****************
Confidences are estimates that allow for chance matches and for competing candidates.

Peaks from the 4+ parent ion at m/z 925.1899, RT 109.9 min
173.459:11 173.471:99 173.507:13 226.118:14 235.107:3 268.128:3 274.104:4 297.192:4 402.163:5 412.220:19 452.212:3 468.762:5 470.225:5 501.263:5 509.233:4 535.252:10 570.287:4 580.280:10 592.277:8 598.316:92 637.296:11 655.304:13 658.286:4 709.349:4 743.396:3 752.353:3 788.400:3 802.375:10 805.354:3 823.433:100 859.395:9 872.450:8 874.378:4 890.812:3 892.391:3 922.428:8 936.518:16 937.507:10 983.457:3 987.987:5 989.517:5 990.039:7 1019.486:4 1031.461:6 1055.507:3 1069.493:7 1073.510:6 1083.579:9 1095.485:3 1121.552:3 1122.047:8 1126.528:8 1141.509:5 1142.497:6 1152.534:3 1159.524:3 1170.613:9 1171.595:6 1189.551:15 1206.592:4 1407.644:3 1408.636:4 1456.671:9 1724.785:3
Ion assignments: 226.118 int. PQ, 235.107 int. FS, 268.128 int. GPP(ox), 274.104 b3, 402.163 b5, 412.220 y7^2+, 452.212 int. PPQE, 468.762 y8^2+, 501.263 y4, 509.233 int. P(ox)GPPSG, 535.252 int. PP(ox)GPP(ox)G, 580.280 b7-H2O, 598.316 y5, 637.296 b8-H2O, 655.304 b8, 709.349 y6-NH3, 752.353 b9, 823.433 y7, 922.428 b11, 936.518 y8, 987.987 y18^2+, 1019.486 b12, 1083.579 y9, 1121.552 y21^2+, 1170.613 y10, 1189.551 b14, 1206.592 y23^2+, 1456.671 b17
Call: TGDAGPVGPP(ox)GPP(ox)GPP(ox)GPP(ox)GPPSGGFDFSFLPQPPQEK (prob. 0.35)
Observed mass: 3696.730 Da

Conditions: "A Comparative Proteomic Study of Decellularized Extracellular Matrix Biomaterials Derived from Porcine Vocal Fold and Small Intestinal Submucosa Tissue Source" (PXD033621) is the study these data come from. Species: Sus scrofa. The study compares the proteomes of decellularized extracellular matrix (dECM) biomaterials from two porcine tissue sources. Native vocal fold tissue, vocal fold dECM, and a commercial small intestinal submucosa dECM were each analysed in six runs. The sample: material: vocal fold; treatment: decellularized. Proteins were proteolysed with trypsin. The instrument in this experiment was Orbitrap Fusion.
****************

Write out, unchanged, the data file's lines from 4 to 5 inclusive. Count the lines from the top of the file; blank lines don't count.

Ion assignments: 226.118 int. PQ, 235.107 int. FS, 268.128 int. GPP(ox), 274.104 b3, 402.163 b5, 412.220 y7^2+, 452.212 int. PPQE, 468.762 y8^2+, 501.263 y4, 509.233 int. P(ox)GPPSG, 535.252 int. PP(ox)GPP(ox)G, 580.280 b7-H2O, 598.316 y5, 637.296 b8-H2O, 655.304 b8, 709.349 y6-NH3, 752.353 b9, 823.433 y7, 922.428 b11, 936.518 y8, 987.987 y18^2+, 1019.486 b12, 1083.579 y9, 1121.552 y21^2+, 1170.613 y10, 1189.551 b14, 1206.592 y23^2+, 1456.671 b17
Call: TGDAGPVGPP(ox)GPP(ox)GPP(ox)GPP(ox)GPPSGGFDFSFLPQPPQEK (prob. 0.35)